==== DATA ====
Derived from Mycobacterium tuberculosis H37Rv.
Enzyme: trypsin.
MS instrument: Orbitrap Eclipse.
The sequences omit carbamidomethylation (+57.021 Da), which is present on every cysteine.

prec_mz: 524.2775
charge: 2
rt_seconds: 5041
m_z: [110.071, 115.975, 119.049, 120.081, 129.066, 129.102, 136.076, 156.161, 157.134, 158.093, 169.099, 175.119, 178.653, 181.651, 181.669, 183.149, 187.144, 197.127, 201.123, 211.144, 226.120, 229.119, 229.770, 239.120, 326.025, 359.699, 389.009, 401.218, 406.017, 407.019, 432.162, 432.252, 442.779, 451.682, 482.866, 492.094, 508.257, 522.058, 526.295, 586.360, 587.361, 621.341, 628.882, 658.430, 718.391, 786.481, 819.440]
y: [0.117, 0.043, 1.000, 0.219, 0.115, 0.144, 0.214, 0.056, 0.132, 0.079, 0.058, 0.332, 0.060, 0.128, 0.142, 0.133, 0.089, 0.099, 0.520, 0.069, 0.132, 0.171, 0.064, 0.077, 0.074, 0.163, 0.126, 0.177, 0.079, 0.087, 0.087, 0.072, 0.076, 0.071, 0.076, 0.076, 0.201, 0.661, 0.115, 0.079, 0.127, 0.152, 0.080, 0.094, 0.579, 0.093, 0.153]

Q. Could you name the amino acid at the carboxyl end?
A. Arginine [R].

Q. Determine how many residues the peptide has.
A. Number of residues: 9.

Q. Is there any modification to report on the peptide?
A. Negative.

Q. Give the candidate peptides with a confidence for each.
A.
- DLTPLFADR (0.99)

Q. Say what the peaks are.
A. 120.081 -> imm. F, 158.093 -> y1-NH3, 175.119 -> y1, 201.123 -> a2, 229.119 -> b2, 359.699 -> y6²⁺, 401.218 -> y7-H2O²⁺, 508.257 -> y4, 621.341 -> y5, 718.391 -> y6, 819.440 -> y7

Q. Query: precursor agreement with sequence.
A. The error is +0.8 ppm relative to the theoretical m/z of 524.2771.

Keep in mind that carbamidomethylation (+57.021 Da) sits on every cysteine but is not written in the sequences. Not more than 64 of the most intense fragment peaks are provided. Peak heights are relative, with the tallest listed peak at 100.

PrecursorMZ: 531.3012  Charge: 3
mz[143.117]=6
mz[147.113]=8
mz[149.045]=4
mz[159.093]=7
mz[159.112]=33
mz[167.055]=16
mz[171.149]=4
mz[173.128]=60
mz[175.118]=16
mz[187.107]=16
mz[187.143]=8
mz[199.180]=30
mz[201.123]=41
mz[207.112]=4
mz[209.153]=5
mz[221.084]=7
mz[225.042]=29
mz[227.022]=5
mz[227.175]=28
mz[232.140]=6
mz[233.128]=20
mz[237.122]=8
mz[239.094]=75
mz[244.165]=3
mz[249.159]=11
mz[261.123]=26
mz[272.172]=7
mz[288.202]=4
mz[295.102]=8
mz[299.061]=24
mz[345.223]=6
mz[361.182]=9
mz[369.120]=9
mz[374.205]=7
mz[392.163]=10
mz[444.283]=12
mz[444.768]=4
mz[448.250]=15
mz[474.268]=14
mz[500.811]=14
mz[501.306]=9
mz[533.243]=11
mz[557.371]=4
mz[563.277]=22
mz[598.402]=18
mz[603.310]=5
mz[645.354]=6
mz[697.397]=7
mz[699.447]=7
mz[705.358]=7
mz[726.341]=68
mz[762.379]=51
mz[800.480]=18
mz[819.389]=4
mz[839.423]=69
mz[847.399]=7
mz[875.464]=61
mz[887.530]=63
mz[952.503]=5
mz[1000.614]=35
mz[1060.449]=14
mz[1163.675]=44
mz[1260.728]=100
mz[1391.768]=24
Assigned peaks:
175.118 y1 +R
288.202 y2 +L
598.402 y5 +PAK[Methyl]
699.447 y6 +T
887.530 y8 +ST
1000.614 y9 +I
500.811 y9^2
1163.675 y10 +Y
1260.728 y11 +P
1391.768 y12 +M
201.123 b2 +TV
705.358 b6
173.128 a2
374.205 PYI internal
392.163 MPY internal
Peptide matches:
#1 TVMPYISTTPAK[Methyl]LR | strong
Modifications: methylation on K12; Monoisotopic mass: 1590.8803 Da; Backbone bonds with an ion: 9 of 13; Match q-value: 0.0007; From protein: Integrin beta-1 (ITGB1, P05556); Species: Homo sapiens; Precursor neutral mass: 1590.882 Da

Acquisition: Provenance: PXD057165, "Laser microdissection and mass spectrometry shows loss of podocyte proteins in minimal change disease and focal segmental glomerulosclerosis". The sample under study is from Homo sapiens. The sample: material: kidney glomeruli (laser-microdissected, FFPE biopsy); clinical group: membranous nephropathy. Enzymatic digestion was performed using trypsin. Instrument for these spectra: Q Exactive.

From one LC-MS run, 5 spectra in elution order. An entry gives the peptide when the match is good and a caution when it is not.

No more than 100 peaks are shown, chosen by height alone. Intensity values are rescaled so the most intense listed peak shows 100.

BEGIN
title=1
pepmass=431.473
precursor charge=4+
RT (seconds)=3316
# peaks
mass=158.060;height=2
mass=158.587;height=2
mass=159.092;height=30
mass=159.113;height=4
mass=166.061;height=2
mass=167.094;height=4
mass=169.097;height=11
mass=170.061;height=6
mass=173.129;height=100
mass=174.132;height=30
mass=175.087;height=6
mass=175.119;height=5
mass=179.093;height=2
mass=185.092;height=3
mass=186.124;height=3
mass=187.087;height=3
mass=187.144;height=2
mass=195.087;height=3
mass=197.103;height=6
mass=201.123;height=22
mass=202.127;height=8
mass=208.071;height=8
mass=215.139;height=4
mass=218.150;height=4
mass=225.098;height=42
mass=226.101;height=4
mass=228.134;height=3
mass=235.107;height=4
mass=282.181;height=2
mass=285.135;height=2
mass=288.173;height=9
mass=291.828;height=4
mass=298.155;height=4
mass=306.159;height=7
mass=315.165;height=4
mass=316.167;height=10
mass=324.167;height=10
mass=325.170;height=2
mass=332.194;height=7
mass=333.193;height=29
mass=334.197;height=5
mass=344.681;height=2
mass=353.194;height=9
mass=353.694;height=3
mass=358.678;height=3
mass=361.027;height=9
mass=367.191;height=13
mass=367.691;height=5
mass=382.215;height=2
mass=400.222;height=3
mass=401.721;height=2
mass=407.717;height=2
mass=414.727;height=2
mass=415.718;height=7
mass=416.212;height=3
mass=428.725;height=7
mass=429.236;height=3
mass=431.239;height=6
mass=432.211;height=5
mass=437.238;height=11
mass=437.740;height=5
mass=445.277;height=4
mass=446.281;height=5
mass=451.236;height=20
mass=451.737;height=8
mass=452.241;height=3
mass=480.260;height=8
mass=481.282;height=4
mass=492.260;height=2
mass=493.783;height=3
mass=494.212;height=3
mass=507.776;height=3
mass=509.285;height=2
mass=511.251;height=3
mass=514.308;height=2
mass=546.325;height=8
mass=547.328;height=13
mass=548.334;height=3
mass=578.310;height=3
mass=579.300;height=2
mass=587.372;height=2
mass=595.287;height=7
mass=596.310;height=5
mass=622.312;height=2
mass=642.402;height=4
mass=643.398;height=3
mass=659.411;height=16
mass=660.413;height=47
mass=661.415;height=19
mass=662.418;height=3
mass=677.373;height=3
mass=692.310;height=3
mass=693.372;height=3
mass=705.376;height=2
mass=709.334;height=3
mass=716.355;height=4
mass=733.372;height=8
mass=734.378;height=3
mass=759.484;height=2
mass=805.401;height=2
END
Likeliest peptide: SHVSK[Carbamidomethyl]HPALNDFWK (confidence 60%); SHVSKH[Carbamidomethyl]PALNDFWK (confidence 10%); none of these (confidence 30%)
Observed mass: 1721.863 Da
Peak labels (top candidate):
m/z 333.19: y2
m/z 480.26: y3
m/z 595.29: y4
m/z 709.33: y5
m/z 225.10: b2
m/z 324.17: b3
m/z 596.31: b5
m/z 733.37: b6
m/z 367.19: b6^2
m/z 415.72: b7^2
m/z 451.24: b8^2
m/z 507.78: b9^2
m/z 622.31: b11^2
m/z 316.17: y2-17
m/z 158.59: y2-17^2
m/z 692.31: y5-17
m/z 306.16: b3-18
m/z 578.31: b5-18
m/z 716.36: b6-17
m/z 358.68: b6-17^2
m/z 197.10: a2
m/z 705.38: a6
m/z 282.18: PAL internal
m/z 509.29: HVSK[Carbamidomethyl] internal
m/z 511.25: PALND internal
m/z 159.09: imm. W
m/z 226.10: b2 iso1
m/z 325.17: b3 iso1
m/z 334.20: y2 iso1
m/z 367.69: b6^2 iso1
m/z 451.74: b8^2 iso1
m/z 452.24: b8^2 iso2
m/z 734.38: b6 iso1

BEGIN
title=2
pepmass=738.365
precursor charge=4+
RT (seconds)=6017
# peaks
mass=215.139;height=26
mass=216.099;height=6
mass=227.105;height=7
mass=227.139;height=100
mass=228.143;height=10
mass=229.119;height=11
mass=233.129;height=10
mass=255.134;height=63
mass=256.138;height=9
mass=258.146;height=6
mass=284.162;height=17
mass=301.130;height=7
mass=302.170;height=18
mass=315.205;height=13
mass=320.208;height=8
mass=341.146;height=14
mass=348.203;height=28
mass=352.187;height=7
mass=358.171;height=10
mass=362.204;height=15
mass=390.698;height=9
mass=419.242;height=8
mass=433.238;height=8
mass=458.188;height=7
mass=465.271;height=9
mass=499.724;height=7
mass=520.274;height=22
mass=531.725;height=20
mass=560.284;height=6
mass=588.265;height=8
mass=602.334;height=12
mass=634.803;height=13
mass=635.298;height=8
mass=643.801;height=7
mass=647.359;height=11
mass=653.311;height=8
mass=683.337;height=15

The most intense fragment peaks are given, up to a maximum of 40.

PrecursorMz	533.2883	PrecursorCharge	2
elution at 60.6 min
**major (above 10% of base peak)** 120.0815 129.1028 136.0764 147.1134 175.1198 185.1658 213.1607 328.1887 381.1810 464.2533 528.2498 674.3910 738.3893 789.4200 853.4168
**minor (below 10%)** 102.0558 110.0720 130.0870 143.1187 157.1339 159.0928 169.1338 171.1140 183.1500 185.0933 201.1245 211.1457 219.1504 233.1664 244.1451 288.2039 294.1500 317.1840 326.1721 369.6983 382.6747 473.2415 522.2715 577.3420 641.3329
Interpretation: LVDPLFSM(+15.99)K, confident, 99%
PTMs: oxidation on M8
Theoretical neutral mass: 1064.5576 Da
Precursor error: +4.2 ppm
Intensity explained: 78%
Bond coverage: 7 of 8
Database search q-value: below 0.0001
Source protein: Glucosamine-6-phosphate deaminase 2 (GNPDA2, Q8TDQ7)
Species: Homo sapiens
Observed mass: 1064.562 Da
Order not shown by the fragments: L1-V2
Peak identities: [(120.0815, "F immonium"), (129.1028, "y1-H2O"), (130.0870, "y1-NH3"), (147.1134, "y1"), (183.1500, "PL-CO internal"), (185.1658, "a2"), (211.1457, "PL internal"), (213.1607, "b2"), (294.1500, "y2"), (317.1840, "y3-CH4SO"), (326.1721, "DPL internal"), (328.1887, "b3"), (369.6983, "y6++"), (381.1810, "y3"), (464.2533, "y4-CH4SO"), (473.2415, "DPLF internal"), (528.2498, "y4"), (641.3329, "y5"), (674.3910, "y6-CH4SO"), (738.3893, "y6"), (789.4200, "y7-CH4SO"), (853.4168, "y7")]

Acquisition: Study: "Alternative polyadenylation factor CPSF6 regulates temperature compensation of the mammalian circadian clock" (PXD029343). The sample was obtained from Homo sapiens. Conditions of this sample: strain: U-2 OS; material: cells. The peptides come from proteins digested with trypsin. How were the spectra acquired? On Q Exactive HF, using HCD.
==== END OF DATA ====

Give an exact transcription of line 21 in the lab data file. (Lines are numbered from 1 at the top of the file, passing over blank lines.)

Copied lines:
Q. Query: precursor agreement with sequence.